Apple can even wait in stealth mode, observing what the market finds interesting before buying up the most successful accessory makers and taking their products into high volume production. Or it can continue to host a wide variety of accessory alternatives, each of which offers Apple licensing fees to leverage the value of its platform. That gives Apple a variety of options for entering the wearables business without actually launching an "iWatch."
Future software features for iOS 7
What about the future software direction for iOS? Apple has a series of major initiatives it's developing for iOS, many of which are the offspring of acquisitions, including Siri, Maps and iTunes Match.
There are a number of other smart ideas that Apple has cultured in its App Store petri dish of third party developers that it likely should implement as unique, differentiating features of iOS. Again, there's the question of how to best do this.
Apple needs to be careful to not simply stomp on its developers (or give the appearance of doing so). In some cases, it might make sense for Apple to acquire apps that could be integrated into iOS. Consider Snapchat, based on the simple premise of sharing short photos or videos that expire after a few seconds. Or the walkie talkie style messaging of Voxer.
It's hard to see how either free app will effectively monetize its continued existence on iOS, but both could be rolled into iMessages by Apple to expand iOS 7's messaging capabilities and "stickiness" while at the same time making the platform more differentiated (both apps already offer Android ports).
In other cases, iOS might be better served feeding traffic to partner apps, the way iOS 6 integrates with social networks like Twitter and Facebook, or helper apps for directions in Maps.
There's a lot Apple can do on its own, too. Text services continue to evolve; Apple should continue to develop Data Detectors to highlight and activate relevant data, identifying and highlighting dates, locations, contacts, phone numbers, email and addresses in selected text and providing useful actions for them, depending on the context.
It'd be great to see an AirDrop client in iOS 7 for easy desktop file sharing, as well as iCloud support for email certificates for encrypting and signing emails the same what it automatically encrypts iMessages.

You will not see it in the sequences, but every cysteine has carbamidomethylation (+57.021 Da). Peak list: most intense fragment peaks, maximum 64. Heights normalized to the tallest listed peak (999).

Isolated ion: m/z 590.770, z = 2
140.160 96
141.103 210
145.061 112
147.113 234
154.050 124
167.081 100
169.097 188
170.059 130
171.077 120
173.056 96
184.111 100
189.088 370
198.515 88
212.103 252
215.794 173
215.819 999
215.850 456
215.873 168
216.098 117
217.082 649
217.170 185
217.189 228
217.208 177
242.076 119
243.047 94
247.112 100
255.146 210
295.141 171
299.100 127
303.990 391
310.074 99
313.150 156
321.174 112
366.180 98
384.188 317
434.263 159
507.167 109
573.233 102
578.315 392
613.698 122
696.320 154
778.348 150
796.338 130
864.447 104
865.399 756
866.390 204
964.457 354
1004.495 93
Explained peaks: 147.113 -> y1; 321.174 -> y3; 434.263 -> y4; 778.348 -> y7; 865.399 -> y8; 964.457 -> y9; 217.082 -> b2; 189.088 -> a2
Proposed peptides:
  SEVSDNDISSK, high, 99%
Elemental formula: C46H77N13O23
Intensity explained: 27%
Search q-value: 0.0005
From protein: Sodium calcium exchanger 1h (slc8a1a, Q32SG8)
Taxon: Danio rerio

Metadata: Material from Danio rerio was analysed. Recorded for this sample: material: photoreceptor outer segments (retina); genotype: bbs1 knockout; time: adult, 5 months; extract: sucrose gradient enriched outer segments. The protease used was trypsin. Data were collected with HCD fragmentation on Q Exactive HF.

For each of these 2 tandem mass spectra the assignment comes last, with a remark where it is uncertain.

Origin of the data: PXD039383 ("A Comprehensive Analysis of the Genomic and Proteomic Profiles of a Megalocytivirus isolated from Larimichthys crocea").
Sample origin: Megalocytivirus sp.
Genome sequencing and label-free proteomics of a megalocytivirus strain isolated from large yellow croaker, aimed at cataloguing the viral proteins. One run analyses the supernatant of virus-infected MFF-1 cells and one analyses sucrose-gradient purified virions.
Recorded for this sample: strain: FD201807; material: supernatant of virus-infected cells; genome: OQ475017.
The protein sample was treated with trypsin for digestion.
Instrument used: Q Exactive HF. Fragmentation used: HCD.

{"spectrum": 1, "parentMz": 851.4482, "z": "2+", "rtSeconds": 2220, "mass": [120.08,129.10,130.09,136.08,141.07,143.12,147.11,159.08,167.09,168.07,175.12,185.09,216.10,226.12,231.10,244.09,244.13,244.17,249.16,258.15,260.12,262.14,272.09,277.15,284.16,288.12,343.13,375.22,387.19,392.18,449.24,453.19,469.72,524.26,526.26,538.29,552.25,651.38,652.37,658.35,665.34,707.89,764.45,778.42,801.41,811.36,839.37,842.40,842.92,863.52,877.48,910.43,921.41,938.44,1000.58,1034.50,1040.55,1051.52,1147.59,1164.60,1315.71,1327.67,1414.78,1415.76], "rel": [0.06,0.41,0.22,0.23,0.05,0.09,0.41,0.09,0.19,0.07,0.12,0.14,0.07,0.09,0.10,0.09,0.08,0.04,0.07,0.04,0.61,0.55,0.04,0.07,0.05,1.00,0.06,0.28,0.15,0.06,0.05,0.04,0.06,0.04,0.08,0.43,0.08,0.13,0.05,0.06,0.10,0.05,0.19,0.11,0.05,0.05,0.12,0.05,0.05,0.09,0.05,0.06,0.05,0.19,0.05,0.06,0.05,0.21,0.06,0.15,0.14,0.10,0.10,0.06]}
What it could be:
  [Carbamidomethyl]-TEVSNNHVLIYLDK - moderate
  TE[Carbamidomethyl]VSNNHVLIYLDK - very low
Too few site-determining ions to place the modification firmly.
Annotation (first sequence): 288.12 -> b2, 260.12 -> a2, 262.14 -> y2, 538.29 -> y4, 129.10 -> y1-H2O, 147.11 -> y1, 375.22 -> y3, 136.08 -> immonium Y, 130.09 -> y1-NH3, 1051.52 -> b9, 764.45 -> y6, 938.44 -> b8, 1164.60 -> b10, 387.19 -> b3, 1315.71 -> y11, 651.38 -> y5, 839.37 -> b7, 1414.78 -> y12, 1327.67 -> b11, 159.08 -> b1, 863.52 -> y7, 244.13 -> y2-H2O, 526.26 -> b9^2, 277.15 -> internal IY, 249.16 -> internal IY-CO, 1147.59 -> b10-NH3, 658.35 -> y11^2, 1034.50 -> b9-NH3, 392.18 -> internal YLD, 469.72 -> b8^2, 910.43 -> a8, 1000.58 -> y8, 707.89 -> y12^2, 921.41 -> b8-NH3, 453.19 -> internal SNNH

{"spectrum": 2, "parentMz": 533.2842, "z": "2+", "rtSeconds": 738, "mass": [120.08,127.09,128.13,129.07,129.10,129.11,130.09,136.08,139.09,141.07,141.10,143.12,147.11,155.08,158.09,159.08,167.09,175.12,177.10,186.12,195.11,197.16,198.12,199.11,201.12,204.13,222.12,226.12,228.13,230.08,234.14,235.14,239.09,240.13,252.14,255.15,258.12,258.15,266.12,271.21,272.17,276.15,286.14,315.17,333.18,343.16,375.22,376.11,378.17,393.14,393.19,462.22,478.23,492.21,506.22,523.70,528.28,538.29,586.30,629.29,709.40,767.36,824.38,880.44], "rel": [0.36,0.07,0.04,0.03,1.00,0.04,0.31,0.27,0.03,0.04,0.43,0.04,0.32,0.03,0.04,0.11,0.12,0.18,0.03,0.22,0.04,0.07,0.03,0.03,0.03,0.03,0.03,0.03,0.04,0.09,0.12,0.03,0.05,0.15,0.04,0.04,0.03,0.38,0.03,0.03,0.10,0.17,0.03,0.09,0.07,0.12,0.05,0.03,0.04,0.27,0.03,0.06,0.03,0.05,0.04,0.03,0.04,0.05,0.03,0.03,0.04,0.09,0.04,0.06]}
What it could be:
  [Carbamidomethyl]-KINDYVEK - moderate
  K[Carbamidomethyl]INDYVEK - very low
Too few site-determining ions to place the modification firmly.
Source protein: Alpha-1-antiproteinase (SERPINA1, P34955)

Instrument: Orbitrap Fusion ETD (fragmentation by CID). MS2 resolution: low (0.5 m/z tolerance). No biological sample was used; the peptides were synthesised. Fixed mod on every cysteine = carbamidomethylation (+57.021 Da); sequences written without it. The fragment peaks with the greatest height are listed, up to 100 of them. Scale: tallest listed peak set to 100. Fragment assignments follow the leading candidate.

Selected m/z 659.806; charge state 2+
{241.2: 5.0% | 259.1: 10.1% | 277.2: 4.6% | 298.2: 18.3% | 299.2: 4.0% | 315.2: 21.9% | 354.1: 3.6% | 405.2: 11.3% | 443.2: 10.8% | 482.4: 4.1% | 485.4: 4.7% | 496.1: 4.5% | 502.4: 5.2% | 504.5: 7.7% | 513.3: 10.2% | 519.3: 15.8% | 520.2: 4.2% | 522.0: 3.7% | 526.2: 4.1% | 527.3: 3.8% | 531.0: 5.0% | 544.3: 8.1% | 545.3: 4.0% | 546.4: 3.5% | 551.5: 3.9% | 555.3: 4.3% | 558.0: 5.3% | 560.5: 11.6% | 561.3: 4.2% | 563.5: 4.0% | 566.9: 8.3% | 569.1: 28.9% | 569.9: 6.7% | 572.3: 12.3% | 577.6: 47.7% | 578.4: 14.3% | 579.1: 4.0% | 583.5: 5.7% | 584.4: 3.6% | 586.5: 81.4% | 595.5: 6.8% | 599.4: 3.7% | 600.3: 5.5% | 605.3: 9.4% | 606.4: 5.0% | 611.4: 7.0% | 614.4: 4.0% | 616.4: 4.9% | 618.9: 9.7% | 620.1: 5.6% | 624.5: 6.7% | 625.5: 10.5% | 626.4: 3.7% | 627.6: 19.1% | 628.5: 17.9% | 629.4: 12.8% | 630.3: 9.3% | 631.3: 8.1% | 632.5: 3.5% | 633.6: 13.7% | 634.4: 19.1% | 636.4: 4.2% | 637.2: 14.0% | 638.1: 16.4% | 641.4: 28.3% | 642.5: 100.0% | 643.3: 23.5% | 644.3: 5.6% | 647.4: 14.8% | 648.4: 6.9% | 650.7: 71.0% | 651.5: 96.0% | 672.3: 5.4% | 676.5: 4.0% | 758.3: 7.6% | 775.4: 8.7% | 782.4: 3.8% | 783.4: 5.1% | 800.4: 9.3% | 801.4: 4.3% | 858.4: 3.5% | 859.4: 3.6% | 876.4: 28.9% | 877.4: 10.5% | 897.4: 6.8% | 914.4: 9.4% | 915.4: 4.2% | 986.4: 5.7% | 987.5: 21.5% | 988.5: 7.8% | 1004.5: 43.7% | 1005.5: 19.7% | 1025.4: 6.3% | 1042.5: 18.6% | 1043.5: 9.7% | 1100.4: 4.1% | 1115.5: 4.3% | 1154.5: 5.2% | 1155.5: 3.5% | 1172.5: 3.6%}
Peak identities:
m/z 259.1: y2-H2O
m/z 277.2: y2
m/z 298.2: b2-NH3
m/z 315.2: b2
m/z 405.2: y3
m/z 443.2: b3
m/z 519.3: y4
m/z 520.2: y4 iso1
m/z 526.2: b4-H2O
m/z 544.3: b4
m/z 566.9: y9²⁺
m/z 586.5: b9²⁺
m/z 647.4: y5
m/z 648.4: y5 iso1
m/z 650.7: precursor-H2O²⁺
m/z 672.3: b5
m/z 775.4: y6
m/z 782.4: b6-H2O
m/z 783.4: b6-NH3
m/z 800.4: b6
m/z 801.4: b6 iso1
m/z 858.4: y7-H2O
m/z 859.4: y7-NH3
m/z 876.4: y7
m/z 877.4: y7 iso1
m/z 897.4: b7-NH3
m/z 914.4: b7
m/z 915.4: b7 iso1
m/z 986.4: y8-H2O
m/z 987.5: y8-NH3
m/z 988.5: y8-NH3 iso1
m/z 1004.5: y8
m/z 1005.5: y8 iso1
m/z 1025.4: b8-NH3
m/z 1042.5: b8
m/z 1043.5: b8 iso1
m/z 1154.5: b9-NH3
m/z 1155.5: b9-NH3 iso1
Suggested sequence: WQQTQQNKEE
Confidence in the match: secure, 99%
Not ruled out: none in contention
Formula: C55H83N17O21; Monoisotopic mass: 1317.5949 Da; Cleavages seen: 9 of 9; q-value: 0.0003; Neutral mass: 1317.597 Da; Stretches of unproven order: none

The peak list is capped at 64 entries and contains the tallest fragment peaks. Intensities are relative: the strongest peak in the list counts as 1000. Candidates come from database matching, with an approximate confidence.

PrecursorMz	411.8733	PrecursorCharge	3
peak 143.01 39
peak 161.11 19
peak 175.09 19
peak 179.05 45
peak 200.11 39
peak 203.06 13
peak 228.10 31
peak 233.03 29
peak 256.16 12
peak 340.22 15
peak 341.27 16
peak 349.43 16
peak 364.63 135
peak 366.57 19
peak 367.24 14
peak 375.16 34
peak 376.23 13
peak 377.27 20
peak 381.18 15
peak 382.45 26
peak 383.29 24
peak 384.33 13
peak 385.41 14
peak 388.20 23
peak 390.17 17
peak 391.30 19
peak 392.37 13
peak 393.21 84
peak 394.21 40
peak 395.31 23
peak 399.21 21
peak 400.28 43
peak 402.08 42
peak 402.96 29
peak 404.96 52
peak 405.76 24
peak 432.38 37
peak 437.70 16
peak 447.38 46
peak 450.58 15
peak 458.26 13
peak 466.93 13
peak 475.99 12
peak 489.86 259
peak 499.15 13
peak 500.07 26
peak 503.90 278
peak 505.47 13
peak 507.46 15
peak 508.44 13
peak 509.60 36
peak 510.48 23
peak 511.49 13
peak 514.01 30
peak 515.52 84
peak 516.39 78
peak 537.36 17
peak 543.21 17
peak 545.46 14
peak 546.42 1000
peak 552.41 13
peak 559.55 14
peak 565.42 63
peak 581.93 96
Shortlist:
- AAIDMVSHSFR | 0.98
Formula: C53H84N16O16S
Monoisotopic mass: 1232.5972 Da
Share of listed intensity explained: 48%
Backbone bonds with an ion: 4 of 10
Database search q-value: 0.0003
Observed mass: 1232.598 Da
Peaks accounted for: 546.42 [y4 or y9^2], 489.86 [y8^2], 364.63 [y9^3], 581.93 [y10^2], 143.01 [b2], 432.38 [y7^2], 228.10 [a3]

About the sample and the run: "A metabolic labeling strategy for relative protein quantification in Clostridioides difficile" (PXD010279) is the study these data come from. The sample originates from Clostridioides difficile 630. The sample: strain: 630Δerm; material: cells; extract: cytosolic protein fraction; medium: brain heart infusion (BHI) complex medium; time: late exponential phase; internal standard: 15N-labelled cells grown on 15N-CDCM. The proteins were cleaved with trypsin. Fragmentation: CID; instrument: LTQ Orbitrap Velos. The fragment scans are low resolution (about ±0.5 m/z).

Apple's three iPhone models account for three of the top five cameras in Flickr, so why not capitalize on that with more sophisticated Camera app features and image editing? Add support for creating, say, time lapse captures and converting short videos to GIFs for sharing.
What features are you wishing for in iOS 7?
Tending the platform
People like to argue about whether Apple is a hardware company or a software company, but in reality, Apple is a platform company. It builds devices that run a differentiated software platform for third parties to create apps for. The challenge for Apple is to maintain that platform without simply being ripped off by a competitor making cheaper hardware or subsidizing its hardware with ads.
Or, alternatively, to avoid letting the platform grow stagnant and being passed up by competitors who can attract their own, stronger ecosystems to support their own platform instead.
In some cases, Apple needs to develop its own apps, as it has for iLife and iWorks apps. There's no equivalent to these apps for Android, BlackBerry or Tizen, making them key differentiators to Apple's mobile platform, the same way they were for the Mac a decade ago.
At the same time, Apple can leverage its iOS development platform and iTunes App Store to attract billions of dollars in third party hardware and software development, accomplishing far more than it otherwise could if it were trying to build every app and accessory on its own. What, exactly, Apple plans to do with iOS 7 will likely be detailed in a couple months at its Worldwide Developer Conference.